Back in 2006, Peter Jones could throw together a job fair and easily attract 100 or more local employers to sit in those white rectangular booths.
A year, maybe two, later, he was dealing with a numbers problem.
“Not as many jobs but more people,” he said. “We probably drew about 500 people back then. Now, we have about 30 employers and probably see about 700 jobseekers now. There are less jobs, and those jobs are harder to find.”
In recent years, his numbers problem has begun to iron itself out, but it’s been slow.
More than 350 people looking for jobs filtered into Proctors on Wednesday, just three hours into the Capital Job Development Group’s semiannual job fair. The event would go on for another three hours. Jones heads the nonprofit group, whose mission is to promote workforce development through job search training, career counseling, employer training and, of course, job fairs.
The organization started as the Saratoga Job Fair, when it was held solely in the Saratoga Springs City Center each spring and fall. The success of its early job fairs led the group to incorporation and then expansion into the rest of the Capital Region.
In the last six months, Capital Job Development Group increased its employer count from 20 to 31. The job offerings Wednesday ran the gamut, from entry level jobs to jobs requiring college degrees. There were jobs at local drugstores and federal jobs with the U.S. Postal Service. There were jobs in health care, welding, banking, retail and nonprofits.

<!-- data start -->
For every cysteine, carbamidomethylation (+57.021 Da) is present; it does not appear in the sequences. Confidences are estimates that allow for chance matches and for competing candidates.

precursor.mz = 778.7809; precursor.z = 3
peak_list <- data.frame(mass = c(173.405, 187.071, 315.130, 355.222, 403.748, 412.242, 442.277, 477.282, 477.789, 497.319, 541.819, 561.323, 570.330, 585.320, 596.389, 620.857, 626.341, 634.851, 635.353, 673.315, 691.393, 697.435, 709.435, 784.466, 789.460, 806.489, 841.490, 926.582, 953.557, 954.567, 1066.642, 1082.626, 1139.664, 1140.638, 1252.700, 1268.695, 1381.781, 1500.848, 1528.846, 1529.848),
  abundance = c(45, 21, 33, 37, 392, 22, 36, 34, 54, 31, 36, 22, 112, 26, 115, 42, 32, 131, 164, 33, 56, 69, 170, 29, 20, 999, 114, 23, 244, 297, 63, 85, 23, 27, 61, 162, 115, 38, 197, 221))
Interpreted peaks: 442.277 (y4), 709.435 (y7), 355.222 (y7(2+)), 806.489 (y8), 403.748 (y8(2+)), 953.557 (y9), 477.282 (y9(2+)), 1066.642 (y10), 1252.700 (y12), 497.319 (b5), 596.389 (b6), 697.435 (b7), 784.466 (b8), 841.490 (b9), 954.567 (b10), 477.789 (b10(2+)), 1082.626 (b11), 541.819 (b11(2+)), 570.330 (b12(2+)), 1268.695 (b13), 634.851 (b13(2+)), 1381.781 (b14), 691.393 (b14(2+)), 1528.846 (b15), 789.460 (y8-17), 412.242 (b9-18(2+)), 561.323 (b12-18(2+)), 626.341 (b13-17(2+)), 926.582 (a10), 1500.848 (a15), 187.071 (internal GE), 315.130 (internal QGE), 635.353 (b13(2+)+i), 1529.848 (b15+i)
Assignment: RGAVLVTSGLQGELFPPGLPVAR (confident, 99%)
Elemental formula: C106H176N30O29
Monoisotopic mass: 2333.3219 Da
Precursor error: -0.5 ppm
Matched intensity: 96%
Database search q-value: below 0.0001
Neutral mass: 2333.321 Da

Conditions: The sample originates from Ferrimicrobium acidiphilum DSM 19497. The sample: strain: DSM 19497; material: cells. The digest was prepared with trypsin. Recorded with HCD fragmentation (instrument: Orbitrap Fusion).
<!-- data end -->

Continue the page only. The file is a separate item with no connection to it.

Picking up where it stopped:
“We hired about three CNAs from the last job fair,” said Lorraine Hobart, human resources director at Kingsway Community, a privately owned senior living community in Schenectady.
A certified nursing assistant is what Alyssa Nickole hopes to become after she finishes career readiness training through the Schenectady Community Action Program. The 32-year-old has worked in health care for more than a decade without any training or schooling and decided it was time to take courses so she could advance in the field.
“I’ll be talking to different nursing facilities today,” she said, seated across from a resume-critiquing booth with her own resume on her lap. “I haven’t spoken to anyone yet, but I hope to work at Maplewood Manor. My aunt works there, and I’ve heard a lot of good things about it — good ratings, the residents are treated good, the employees are treated good.”
Local health care organizations were popular at Wednesday’s job fair, which was frequented by many of the students who go through SCAP’s career readiness training. The health care industry is expected to grow by leaps and bounds with the implementation of the Affordable Care Act. Ellis Medicine had more than 100 positions up for grabs Wednesday across various departments, from information technology to nursing.
Other participating employers included Branford Hall Career Institute, Woodmen of the World, Catholic Charities, Schenectady County Community College, The Sage Colleges, Fortitech, Visiting Nurse Association of Albany, St. Mary’s Health Care, First Investors Corp., Northeast Parent and Child Society, MVP Health Care, Rite Aid and Time Warner Cable.
Hobart, from Kingsway Community, said they were hoping to fill about 15 positions ranging from CNAs and licensed practical nurses to nurses with a background in medical coding.
“Most of the time, we make sure to attend job fairs specifically within the county because we want to be able to recruit people who are from this area,” she said. “Our facility is a private facility, so a lot of our residents are local, as well.”